Brexit vote persuaded Francesca McDonagh to make Irish move

Bank of Ireland chief is granddaughter of Irish immigrants to Britain

Francesca McDonagh took over the top job at Bank of Ireland last October. Photograph: Dara Mac Donaill

Francesca McDonagh took over the top job at Bank of Ireland last October. Photograph: Dara Mac Donaill


Bank of Ireland’s UK-born chief executive, Francesca McDonagh, has signalled in her first public speech less than five months in the role that Brexit influenced her decision to move to Ireland.

“It disappoints me deeply to see the country of my birth is still struggling to come to terms with the inconvenient truth that - in the history of the developed world - no country has prospered economically, socially or culturally by turning in rather than looking out,” Ms McDonagh said at the speech at the Dublin Chamber annual general meeting dinner in Dublin on Thursday.

“And one country that really understands this is Ireland. You are a shining example of the benefits of being open and outward looking. Indeed, this was one of the reasons why I wanted to live here.”

Ms McDonagh, whose paternal grandparents hailed from Ireland, is among a surge of UK residents to have applied for Irish passports since the Brexit referendum in June 2016, amid concerns that they may lose the right to live in work in the European Union without restrictions when the UK exits the union next year.

As of mid-December, some 162,000 Irish passport applications had been made from Britain and Northern Ireland in 2017, almost twice as many as in 2014.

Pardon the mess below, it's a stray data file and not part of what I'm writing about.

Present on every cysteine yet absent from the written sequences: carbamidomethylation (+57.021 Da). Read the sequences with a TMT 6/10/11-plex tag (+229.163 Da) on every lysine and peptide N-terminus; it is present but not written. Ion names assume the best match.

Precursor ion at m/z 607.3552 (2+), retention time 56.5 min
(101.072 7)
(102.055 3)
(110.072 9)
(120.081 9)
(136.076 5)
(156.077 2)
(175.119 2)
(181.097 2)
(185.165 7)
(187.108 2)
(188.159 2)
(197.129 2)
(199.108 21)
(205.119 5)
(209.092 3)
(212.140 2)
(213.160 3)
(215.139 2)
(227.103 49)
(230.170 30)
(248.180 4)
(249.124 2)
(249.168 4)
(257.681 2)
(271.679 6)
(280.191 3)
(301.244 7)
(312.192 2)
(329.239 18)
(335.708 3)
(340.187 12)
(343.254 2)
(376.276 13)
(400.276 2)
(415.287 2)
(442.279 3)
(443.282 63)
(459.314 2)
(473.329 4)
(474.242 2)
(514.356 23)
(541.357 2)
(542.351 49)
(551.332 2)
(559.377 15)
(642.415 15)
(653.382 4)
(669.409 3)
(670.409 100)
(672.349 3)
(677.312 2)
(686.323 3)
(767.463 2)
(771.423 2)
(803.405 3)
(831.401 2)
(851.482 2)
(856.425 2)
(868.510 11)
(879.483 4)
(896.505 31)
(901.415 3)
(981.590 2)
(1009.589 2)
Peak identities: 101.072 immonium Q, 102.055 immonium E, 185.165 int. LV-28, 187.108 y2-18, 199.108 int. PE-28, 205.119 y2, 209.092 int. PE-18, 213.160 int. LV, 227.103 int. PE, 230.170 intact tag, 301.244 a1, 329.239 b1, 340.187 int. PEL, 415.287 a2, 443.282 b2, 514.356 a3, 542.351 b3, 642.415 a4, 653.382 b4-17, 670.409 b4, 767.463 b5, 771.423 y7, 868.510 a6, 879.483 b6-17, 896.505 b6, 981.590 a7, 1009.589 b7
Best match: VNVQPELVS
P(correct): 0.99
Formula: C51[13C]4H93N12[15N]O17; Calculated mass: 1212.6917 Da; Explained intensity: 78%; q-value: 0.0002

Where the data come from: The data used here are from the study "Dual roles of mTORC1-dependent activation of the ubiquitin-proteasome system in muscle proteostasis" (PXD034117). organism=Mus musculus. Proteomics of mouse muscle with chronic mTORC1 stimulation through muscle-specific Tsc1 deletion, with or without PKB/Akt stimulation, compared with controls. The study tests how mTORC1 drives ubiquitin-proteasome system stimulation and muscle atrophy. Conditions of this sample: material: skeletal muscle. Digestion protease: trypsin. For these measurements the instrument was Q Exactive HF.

Ms McDonagh, who is expected to announce Bank of Ireland’s first shareholder dividend in a decade when she presents her first set of results at the group on February 26th, also told the Dublin Chamber gathering on Thursday that banks need to do more to restore trust and engender diversity.

The former HSBC executive took over the helm of Bank of Ireland last October as public and political uproar over the country’s tracker-mortgage scandal intensified. Ms McDonagh presided over a move by the bank in November to acknowledge an additional 6,000 affected customers to whom it had previously denied redress. That brought the bank’s total number of affected customers to 14,500, including 5,100 dealt with in 2010.

The “relationship of trust - which is essential to how we do business - has been shaken in recent times,” Ms McDonagh said on Thursday. “This is something we need to fix.”

Ms McDonagh also said that the banking sector has been “slow to recognise the value of diversity” and that she was “committed to building a culture within Bank of Ireland that respects and values diversity - in all its forms.”